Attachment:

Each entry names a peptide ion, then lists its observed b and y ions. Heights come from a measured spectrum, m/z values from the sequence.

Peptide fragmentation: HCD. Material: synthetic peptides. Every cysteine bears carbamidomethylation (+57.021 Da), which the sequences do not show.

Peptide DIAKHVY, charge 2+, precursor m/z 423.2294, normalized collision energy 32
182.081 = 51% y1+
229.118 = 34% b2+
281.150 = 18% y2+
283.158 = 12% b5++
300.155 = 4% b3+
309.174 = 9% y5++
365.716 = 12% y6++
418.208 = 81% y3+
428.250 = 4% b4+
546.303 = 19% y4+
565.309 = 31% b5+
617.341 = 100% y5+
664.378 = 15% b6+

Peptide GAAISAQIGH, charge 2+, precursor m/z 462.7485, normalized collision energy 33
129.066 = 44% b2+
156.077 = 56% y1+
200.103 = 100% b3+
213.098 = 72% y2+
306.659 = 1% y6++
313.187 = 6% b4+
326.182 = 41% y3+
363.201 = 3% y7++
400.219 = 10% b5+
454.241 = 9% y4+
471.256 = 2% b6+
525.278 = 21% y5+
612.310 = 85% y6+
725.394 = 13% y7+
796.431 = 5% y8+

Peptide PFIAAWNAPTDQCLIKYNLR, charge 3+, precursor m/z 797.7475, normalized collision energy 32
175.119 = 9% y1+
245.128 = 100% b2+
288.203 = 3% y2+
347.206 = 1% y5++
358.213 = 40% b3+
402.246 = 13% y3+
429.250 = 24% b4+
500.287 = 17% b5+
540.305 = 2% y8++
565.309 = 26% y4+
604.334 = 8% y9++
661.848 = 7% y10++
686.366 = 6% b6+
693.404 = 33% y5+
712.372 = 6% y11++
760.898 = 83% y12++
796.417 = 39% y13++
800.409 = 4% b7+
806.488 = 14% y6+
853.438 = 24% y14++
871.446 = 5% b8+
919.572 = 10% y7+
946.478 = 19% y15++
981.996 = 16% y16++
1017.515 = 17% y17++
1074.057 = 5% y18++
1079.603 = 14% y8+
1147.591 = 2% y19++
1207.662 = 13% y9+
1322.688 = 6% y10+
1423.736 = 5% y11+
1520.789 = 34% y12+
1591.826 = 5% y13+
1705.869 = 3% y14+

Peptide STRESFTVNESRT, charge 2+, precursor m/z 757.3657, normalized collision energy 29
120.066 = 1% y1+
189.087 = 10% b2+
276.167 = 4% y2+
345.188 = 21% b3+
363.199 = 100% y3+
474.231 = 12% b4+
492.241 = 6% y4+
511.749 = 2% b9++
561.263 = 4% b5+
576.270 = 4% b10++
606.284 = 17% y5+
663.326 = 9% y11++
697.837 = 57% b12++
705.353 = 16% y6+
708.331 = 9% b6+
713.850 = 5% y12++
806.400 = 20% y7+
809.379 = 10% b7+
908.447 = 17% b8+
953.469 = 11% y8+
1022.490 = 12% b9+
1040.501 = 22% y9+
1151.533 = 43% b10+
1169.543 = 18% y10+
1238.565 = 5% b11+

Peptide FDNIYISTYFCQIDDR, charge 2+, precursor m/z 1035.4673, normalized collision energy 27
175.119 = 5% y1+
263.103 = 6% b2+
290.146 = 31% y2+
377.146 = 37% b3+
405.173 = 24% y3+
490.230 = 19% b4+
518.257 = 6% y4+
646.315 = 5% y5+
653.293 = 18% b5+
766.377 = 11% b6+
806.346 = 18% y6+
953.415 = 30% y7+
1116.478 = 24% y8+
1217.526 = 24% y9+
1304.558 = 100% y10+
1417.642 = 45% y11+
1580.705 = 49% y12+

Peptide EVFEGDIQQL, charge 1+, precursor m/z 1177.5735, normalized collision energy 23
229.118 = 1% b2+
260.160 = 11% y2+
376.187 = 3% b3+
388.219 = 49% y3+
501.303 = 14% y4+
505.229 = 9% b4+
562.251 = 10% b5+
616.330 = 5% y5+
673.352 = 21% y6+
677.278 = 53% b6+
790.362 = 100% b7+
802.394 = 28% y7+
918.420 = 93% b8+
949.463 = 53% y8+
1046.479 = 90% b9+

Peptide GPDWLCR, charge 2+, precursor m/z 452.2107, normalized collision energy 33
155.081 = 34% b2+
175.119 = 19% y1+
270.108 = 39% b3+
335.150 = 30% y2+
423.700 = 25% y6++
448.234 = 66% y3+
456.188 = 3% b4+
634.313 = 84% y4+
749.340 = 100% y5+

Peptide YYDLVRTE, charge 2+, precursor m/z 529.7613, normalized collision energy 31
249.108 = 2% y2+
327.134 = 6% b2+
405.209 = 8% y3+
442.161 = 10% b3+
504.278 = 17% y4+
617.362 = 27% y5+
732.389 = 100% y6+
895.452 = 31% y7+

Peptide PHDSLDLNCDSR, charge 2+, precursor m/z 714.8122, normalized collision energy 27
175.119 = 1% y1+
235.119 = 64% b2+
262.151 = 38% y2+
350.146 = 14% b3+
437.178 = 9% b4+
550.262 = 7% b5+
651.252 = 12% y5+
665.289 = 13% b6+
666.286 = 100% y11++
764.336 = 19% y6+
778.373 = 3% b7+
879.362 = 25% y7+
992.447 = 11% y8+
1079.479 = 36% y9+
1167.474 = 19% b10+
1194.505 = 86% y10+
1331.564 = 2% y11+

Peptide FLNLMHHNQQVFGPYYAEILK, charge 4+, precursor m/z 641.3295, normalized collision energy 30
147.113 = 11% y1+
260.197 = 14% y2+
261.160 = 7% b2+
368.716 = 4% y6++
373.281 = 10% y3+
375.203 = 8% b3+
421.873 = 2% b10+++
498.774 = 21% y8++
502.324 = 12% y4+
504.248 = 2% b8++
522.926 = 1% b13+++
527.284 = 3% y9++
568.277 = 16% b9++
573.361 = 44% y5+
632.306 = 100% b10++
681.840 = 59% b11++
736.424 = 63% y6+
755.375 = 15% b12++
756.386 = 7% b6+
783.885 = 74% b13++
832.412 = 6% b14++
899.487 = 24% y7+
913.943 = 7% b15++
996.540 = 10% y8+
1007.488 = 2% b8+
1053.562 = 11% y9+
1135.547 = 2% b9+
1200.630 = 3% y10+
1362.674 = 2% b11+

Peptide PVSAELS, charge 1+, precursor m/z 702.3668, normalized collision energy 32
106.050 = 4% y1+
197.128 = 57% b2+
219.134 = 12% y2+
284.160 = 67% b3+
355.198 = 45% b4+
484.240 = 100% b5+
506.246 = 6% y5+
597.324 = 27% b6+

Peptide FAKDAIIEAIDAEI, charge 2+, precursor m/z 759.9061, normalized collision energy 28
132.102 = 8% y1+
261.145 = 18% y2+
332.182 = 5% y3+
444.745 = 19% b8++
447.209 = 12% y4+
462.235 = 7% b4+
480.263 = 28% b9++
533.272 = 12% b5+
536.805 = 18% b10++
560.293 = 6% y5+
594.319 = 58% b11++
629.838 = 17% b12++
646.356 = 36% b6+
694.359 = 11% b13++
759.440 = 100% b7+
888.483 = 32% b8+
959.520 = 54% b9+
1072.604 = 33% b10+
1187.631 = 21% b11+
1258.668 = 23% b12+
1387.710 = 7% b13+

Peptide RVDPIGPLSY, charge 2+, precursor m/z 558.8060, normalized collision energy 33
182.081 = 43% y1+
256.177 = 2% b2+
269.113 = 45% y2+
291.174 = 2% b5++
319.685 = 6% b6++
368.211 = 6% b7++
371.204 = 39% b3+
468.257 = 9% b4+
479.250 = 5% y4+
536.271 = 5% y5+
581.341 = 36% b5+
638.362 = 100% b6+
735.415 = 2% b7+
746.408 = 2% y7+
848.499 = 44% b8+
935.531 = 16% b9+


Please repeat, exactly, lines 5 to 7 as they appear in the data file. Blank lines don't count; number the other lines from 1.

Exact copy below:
229.118 = 34% b2+
281.150 = 18% y2+
283.158 = 12% b5++